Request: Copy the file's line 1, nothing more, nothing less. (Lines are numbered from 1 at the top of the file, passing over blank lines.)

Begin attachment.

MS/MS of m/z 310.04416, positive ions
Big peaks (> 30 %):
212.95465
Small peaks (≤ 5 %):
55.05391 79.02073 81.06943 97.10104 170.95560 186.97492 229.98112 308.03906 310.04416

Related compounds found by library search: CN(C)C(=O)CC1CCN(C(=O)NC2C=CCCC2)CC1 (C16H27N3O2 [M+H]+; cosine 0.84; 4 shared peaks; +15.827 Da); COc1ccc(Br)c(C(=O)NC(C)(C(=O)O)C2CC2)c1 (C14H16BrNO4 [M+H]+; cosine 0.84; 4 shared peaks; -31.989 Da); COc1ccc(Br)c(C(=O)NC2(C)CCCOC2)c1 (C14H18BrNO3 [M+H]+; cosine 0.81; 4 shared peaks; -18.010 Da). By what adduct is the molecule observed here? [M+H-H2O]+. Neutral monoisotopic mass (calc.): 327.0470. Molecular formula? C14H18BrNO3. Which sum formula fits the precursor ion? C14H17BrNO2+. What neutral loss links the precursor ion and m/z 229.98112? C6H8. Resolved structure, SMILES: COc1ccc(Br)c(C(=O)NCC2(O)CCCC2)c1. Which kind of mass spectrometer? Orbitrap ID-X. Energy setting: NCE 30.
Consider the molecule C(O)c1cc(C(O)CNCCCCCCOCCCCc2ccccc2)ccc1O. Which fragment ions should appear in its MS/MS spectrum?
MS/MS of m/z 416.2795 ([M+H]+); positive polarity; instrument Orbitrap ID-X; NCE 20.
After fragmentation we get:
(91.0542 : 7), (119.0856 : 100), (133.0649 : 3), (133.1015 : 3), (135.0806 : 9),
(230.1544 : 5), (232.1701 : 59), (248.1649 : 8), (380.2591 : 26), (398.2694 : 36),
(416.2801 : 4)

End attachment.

MS/MS of m/z 310.04416, positive ions